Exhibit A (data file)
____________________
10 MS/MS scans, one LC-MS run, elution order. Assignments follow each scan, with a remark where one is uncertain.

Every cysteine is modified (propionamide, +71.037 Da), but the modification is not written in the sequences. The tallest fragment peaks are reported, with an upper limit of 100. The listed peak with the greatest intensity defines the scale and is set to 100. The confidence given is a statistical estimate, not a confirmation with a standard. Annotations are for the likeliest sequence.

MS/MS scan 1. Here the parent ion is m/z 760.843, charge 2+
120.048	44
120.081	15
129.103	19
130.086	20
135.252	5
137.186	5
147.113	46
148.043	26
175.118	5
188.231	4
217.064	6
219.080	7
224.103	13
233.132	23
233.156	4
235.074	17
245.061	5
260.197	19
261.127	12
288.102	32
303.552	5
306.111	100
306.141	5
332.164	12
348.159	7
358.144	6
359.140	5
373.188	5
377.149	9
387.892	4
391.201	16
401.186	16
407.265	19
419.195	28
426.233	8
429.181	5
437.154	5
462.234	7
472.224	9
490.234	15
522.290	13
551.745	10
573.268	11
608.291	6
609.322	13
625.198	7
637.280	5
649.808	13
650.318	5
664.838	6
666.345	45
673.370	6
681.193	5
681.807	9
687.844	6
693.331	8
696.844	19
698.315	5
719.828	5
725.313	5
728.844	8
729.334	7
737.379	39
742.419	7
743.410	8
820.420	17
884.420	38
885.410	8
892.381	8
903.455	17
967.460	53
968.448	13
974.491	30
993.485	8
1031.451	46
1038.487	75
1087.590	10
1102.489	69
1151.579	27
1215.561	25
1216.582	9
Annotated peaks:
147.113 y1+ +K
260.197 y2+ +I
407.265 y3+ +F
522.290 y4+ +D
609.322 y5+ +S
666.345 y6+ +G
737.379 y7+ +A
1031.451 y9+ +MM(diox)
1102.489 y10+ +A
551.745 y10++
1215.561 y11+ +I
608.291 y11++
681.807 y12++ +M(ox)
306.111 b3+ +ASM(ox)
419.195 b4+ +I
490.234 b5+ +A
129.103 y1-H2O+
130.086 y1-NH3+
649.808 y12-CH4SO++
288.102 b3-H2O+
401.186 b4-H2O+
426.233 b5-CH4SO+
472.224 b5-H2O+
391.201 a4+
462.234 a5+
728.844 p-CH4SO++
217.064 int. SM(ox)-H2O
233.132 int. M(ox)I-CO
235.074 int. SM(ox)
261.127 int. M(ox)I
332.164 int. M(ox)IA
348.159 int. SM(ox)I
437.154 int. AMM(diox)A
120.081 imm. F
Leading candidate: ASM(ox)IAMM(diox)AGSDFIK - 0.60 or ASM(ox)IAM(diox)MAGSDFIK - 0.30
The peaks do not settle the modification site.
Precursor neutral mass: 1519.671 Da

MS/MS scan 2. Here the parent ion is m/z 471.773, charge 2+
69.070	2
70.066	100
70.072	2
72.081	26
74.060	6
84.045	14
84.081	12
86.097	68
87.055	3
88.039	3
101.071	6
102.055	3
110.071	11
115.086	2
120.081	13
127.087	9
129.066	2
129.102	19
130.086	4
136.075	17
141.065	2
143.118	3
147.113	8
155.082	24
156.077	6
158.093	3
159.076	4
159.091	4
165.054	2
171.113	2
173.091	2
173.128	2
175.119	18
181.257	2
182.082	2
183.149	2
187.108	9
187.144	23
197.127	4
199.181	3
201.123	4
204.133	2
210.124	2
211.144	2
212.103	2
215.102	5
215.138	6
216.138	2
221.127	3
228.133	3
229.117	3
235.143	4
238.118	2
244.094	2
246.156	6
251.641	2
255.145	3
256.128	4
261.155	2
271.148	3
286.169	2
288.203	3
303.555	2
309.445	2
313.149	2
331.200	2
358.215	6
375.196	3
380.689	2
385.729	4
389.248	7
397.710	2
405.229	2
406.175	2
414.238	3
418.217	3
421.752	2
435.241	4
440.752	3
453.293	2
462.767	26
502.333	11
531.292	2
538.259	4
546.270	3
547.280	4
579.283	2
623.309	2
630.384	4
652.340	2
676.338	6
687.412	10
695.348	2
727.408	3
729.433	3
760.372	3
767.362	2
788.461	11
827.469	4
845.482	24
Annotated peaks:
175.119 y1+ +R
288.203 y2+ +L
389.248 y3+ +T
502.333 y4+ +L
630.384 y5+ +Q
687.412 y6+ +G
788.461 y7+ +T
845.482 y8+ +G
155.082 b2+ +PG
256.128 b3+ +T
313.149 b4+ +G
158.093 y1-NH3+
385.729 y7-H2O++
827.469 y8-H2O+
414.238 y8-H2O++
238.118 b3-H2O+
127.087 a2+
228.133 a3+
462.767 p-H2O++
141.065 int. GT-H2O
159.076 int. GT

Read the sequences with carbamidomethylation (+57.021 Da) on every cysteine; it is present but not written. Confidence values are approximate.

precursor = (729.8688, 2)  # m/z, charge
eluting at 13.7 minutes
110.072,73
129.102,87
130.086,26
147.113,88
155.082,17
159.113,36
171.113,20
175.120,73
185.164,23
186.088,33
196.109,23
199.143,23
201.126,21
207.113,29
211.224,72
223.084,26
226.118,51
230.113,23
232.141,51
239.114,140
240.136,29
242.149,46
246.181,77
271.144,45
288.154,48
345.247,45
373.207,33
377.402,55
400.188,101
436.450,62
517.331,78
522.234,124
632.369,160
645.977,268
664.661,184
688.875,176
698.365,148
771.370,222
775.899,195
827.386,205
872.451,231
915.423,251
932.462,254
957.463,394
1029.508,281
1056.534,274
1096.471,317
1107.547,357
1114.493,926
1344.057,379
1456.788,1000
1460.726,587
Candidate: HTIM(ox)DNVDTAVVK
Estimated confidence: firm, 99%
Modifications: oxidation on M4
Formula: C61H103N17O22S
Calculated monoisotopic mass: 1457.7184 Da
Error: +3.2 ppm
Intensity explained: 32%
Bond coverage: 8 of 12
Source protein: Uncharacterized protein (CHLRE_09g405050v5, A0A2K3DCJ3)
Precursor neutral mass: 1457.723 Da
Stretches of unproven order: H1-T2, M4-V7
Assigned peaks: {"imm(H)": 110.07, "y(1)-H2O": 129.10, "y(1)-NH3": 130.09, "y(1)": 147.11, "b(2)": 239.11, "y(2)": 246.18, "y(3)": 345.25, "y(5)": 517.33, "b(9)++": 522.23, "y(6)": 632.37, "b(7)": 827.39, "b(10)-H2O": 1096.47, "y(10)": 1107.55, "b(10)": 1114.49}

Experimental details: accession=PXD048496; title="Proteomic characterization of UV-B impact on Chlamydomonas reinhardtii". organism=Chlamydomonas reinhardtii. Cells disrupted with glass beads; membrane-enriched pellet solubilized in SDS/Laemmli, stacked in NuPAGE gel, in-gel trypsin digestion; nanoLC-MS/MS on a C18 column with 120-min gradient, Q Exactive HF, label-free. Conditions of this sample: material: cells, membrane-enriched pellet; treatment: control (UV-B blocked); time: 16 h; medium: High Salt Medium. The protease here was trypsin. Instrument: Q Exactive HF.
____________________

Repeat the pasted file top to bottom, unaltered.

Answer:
10 MS/MS scans, one LC-MS run, elution order. Assignments follow each scan, with a remark where one is uncertain.

Every cysteine is modified (propionamide, +71.037 Da), but the modification is not written in the sequences. The tallest fragment peaks are reported, with an upper limit of 100. The listed peak with the greatest intensity defines the scale and is set to 100. The confidence given is a statistical estimate, not a confirmation with a standard. Annotations are for the likeliest sequence.

MS/MS scan 1. Here the parent ion is m/z 760.843, charge 2+
120.048	44
120.081	15
129.103	19
130.086	20
135.252	5
137.186	5
147.113	46
148.043	26
175.118	5
188.231	4
217.064	6
219.080	7
224.103	13
233.132	23
233.156	4
235.074	17
245.061	5
260.197	19
261.127	12
288.102	32
303.552	5
306.111	100
306.141	5
332.164	12
348.159	7
358.144	6
359.140	5
373.188	5
377.149	9
387.892	4
391.201	16
401.186	16
407.265	19
419.195	28
426.233	8
429.181	5
437.154	5
462.234	7
472.224	9
490.234	15
522.290	13
551.745	10
573.268	11
608.291	6
609.322	13
625.198	7
637.280	5
649.808	13
650.318	5
664.838	6
666.345	45
673.370	6
681.193	5
681.807	9
687.844	6
693.331	8
696.844	19
698.315	5
719.828	5
725.313	5
728.844	8
729.334	7
737.379	39
742.419	7
743.410	8
820.420	17
884.420	38
885.410	8
892.381	8
903.455	17
967.460	53
968.448	13
974.491	30
993.485	8
1031.451	46
1038.487	75
1087.590	10
1102.489	69
1151.579	27
1215.561	25
1216.582	9
Annotated peaks:
147.113 y1+ +K
260.197 y2+ +I
407.265 y3+ +F
522.290 y4+ +D
609.322 y5+ +S
666.345 y6+ +G
737.379 y7+ +A
1031.451 y9+ +MM(diox)
1102.489 y10+ +A
551.745 y10++
1215.561 y11+ +I
608.291 y11++
681.807 y12++ +M(ox)
306.111 b3+ +ASM(ox)
419.195 b4+ +I
490.234 b5+ +A
129.103 y1-H2O+
130.086 y1-NH3+
649.808 y12-CH4SO++
288.102 b3-H2O+
401.186 b4-H2O+
426.233 b5-CH4SO+
472.224 b5-H2O+
391.201 a4+
462.234 a5+
728.844 p-CH4SO++
217.064 int. SM(ox)-H2O
233.132 int. M(ox)I-CO
235.074 int. SM(ox)
261.127 int. M(ox)I
332.164 int. M(ox)IA
348.159 int. SM(ox)I
437.154 int. AMM(diox)A
120.081 imm. F
Leading candidate: ASM(ox)IAMM(diox)AGSDFIK - 0.60 or ASM(ox)IAM(diox)MAGSDFIK - 0.30
The peaks do not settle the modification site.
Precursor neutral mass: 1519.671 Da

MS/MS scan 2. Here the parent ion is m/z 471.773, charge 2+
69.070	2
70.066	100
70.072	2
72.081	26
74.060	6
84.045	14
84.081	12
86.097	68
87.055	3
88.039	3
101.071	6
102.055	3
110.071	11
115.086	2
120.081	13
127.087	9
129.066	2
129.102	19
130.086	4
136.075	17
141.065	2
143.118	3
147.113	8
155.082	24
156.077	6
158.093	3
159.076	4
159.091	4
165.054	2
171.113	2
173.091	2
173.128	2
175.119	18
181.257	2
182.082	2
183.149	2
187.108	9
187.144	23
197.127	4
199.181	3
201.123	4
204.133	2
210.124	2
211.144	2
212.103	2
215.102	5
215.138	6
216.138	2
221.127	3
228.133	3
229.117	3
235.143	4
238.118	2
244.094	2
246.156	6
251.641	2
255.145	3
256.128	4
261.155	2
271.148	3
286.169	2
288.203	3
303.555	2
309.445	2
313.149	2
331.200	2
358.215	6
375.196	3
380.689	2
385.729	4
389.248	7
397.710	2
405.229	2
406.175	2
414.238	3
418.217	3
421.752	2
435.241	4
440.752	3
453.293	2
462.767	26
502.333	11
531.292	2
538.259	4
546.270	3
547.280	4
579.283	2
623.309	2
630.384	4
652.340	2
676.338	6
687.412	10
695.348	2
727.408	3
729.433	3
760.372	3
767.362	2
788.461	11
827.469	4
845.482	24
Annotated peaks:
175.119 y1+ +R
288.203 y2+ +L
389.248 y3+ +T
502.333 y4+ +L
630.384 y5+ +Q
687.412 y6+ +G
788.461 y7+ +T
845.482 y8+ +G
155.082 b2+ +PG
256.128 b3+ +T
313.149 b4+ +G
158.093 y1-NH3+
385.729 y7-H2O++
827.469 y8-H2O+
414.238 y8-H2O++
238.118 b3-H2O+
127.087 a2+
228.133 a3+
462.767 p-H2O++
141.065 int. GT-H2O
159.076 int. GT

Read the sequences with carbamidomethylation (+57.021 Da) on every cysteine; it is present but not written. Confidence values are approximate.

precursor = (729.8688, 2)  # m/z, charge
eluting at 13.7 minutes
110.072,73
129.102,87
130.086,26
147.113,88
155.082,17
159.113,36
171.113,20
175.120,73
185.164,23
186.088,33
196.109,23
199.143,23
201.126,21
207.113,29
211.224,72
223.084,26
226.118,51
230.113,23
232.141,51
239.114,140
240.136,29
242.149,46
246.181,77
271.144,45
288.154,48
345.247,45
373.207,33
377.402,55
400.188,101
436.450,62
517.331,78
522.234,124
632.369,160
645.977,268
664.661,184
688.875,176
698.365,148
771.370,222
775.899,195
827.386,205
872.451,231
915.423,251
932.462,254
957.463,394
1029.508,281
1056.534,274
1096.471,317
1107.547,357
1114.493,926
1344.057,379
1456.788,1000
1460.726,587
Candidate: HTIM(ox)DNVDTAVVK
Estimated confidence: firm, 99%
Modifications: oxidation on M4
Formula: C61H103N17O22S
Calculated monoisotopic mass: 1457.7184 Da
Error: +3.2 ppm
Intensity explained: 32%
Bond coverage: 8 of 12
Source protein: Uncharacterized protein (CHLRE_09g405050v5, A0A2K3DCJ3)
Precursor neutral mass: 1457.723 Da
Stretches of unproven order: H1-T2, M4-V7
Assigned peaks: {"imm(H)": 110.07, "y(1)-H2O": 129.10, "y(1)-NH3": 130.09, "y(1)": 147.11, "b(2)": 239.11, "y(2)": 246.18, "y(3)": 345.25, "y(5)": 517.33, "b(9)++": 522.23, "y(6)": 632.37, "b(7)": 827.39, "b(10)-H2O": 1096.47, "y(10)": 1107.55, "b(10)": 1114.49}

Experimental details: accession=PXD048496; title="Proteomic characterization of UV-B impact on Chlamydomonas reinhardtii". organism=Chlamydomonas reinhardtii. Cells disrupted with glass beads; membrane-enriched pellet solubilized in SDS/Laemmli, stacked in NuPAGE gel, in-gel trypsin digestion; nanoLC-MS/MS on a C18 column with 120-min gradient, Q Exactive HF, label-free. Conditions of this sample: material: cells, membrane-enriched pellet; treatment: control (UV-B blocked); time: 16 h; medium: High Salt Medium. The protease here was trypsin. Instrument: Q Exactive HF.